Did you know no life can exist on this land in Ethiopia?

Nii Ntreh Nov 25, 2019 at 07:30am

November 25, 2019 at 07:30 am | News

Nii Ntreh

Nii Ntreh | Associate Editor

November 25, 2019 at 07:30 am | News

The Dallol pools in Ethiopia. Photo Credit: MakeMyTrip.com

One of the near-universal agreements in the traditional worldviews of African peoples – and even those from without – is that all of the earth is predetermined to support plant and animal life, from the simplest to the most complex.

But contrary to what is clearly a pre-scientific belief, researchers have found that certain places are quite literally dead.

A new study has found that Dallol in the Afar region of northern Ethiopia is the one place where no life can exist. According to scientists, Dallol’s inability to support life is because the place is extremely hot, acidic and salty.

The area was already known as one of the aridest portions of the planet yet the new findings indicate that Dallol’s pools do not even have micro-organismic life.

A member of the team and author of the study, Purificacion Lopez Garcia of the French National Centre for Scientific Research was quoted as saying: “After analysing many more samples than in previous works, with adequate controls so as not to contaminate them and a well-calibrated methodology, we have verified that there’s no microbial life in these salty, hot and hyperacid pools or in the adjacent magnesium-rich brine lakes.”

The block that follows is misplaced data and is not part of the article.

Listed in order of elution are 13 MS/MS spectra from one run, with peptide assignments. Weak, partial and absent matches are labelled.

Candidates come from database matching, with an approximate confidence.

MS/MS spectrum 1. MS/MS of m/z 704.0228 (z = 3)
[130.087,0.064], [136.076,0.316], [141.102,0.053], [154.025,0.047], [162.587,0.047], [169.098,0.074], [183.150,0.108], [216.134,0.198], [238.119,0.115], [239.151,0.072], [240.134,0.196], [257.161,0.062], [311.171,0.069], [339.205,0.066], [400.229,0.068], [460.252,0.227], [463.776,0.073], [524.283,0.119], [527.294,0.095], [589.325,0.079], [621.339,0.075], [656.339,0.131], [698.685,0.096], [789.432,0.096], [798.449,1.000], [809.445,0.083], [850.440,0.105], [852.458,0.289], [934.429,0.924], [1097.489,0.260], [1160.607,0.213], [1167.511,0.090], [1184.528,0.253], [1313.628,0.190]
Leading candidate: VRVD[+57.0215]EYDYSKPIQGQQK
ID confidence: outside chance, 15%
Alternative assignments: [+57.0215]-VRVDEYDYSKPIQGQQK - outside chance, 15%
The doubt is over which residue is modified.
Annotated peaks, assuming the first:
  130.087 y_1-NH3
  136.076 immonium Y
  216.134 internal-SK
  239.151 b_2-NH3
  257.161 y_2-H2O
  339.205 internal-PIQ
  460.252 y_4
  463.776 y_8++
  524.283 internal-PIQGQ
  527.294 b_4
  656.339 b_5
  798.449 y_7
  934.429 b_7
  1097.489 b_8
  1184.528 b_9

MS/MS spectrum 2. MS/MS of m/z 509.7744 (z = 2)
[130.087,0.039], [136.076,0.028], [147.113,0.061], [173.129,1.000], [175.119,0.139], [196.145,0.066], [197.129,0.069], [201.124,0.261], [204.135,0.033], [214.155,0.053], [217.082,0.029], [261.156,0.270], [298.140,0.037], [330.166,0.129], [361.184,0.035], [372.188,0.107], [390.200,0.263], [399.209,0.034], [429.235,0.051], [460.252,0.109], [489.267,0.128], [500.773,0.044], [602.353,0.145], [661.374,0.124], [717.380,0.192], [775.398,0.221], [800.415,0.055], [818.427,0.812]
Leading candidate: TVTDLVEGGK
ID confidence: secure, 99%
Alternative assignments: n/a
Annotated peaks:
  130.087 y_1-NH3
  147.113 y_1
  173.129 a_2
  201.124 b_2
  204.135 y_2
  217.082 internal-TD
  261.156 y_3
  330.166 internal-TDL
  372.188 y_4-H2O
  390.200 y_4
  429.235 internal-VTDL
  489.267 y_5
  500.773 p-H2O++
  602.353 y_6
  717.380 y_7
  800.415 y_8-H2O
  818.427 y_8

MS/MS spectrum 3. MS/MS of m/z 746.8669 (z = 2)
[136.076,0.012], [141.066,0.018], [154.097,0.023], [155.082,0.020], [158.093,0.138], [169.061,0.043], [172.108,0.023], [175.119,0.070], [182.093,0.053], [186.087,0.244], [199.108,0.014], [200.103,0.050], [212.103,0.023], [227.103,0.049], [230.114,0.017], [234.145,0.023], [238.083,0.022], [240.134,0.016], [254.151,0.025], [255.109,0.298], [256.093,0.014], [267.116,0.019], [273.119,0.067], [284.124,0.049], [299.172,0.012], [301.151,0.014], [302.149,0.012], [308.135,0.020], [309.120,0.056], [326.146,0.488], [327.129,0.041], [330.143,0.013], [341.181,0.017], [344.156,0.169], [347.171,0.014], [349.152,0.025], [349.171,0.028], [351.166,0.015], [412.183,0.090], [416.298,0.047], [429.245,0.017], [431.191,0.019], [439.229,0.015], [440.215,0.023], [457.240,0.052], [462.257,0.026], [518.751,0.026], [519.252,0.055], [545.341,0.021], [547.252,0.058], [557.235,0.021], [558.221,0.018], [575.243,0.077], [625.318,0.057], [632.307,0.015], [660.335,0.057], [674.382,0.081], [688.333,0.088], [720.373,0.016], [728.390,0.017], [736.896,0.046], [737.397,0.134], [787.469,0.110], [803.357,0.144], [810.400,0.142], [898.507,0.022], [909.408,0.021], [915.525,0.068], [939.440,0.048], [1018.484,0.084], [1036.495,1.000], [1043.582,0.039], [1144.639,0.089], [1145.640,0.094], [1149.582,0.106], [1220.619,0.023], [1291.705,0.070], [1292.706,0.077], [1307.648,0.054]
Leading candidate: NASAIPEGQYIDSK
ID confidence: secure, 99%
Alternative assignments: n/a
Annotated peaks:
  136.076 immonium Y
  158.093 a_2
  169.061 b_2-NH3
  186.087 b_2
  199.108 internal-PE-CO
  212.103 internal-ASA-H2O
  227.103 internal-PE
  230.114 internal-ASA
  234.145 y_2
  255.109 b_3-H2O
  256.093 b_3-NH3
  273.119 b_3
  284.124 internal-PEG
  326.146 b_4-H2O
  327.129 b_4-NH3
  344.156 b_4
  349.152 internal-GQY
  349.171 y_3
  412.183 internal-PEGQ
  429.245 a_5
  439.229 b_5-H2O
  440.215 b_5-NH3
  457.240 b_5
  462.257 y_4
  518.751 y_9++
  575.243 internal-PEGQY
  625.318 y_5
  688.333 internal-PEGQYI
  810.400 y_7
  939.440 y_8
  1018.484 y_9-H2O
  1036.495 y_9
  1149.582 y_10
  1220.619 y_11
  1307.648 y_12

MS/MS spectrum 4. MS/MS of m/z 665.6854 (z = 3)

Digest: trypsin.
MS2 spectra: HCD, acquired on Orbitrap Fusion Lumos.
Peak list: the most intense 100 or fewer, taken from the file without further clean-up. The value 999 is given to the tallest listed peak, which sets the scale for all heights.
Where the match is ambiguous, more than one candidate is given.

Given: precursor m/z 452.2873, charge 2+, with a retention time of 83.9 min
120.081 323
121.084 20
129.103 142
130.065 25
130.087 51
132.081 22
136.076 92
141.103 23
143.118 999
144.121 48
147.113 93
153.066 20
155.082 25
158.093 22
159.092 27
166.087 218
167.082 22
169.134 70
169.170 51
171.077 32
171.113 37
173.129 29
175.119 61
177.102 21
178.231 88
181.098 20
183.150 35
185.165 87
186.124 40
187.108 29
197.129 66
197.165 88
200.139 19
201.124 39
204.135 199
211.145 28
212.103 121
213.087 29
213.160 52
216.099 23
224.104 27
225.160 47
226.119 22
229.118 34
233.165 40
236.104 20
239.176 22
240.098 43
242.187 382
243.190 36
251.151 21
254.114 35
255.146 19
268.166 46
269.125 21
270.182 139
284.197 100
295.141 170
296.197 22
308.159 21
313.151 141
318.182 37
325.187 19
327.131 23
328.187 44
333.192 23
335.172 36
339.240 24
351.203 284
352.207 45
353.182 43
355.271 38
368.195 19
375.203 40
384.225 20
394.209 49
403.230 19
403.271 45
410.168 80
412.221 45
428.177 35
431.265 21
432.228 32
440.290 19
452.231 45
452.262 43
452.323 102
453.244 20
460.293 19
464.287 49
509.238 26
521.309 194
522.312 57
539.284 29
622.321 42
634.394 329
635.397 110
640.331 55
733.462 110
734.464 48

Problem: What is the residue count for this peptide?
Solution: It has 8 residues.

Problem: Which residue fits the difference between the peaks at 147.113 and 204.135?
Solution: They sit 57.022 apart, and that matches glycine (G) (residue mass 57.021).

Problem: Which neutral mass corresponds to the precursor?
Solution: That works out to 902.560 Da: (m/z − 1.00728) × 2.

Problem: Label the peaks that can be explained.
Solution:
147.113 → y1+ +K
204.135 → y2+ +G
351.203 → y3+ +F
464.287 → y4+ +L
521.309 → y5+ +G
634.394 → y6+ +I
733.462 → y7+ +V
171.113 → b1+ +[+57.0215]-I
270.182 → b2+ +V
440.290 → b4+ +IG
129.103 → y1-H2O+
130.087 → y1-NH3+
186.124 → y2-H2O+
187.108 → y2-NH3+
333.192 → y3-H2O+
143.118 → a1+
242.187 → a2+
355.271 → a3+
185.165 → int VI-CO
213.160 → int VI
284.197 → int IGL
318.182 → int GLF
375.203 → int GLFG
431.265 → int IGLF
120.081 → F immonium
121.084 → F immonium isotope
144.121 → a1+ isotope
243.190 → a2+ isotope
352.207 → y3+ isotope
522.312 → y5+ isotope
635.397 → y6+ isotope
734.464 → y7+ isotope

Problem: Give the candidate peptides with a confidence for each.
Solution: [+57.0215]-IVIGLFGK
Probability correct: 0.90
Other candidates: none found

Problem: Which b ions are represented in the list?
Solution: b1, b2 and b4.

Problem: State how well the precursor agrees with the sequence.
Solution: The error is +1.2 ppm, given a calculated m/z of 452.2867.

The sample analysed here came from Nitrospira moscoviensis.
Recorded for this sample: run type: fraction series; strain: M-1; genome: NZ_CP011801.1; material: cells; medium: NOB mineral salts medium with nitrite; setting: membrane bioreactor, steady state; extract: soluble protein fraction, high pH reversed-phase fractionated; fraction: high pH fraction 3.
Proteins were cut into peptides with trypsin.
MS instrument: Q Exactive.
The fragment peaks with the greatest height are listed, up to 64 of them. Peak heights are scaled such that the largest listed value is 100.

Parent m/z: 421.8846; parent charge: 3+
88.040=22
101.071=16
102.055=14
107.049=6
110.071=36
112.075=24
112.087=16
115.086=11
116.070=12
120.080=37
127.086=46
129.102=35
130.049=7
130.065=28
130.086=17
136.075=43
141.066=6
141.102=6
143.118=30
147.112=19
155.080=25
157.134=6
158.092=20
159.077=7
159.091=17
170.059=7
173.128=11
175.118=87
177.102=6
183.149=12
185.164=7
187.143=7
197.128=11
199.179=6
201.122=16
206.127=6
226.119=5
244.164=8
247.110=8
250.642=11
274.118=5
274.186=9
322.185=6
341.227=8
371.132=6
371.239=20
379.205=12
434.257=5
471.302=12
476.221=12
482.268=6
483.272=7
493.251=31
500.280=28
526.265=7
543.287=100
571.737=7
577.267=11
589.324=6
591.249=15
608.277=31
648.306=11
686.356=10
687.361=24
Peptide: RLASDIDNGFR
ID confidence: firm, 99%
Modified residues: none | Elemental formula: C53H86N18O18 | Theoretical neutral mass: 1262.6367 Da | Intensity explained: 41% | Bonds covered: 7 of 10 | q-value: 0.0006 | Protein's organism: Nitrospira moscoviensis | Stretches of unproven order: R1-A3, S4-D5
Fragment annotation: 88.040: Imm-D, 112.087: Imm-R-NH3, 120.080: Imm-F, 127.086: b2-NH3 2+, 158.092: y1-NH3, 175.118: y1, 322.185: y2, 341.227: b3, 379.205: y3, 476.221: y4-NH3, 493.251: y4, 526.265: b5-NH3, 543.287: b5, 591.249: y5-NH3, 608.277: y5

Dallol lies in the way of a volcanic crater, along the Danakil depression, the lowest point in Ethiopia and one of the lowest in Africa.

As far back as the 1960s, Dallol was recording a temperature of 41 degrees Celsius (106 degrees Fahrenheit) daily. This was on record as the hottest inhabited place on earth.

But the new report puts Dallol’s temperature beyond 45 degrees Celsius (118 degrees Fahrenheit), even in winter.

“What does exist is a great diversity of halophilic archaea (a type of primitive salt-loving microorganisms) in the desert and the saline canyons around the hydrothermal site, but neither in the hyperacid and hypersaline pools themselves, nor in the so-called Black and Yellow lakes of Dallol, where magnesium abounds,” added Garcia.

One practical result of this research is the understanding that the presence of water may not be an adequate determinant of the possibility of human habitation.

Billions of dollars have been invested in the last few decades to discover water outside of the Earth.

The essentiality of water is discussed in space explorations of Mars and other planets where it is hoped humans may colonise.

But Garcia pushes back on this belief that water is all we need: “Our study presents evidence that there are places on the Earth’s surface, such as the Dallol pools, which are sterile even though they contain liquid water.”

Recording negative pH values in pools of acid and salt, the waters of Dallol actually prevent the promotion of life by breaking down hydrogen. This makes the existence of even minute life conceivably impossible.

The researchers will, however, continue their study into the coming years.

What is certain for now is that our perspective of Earth and living has been challenged with what looks like insurmountable evidence.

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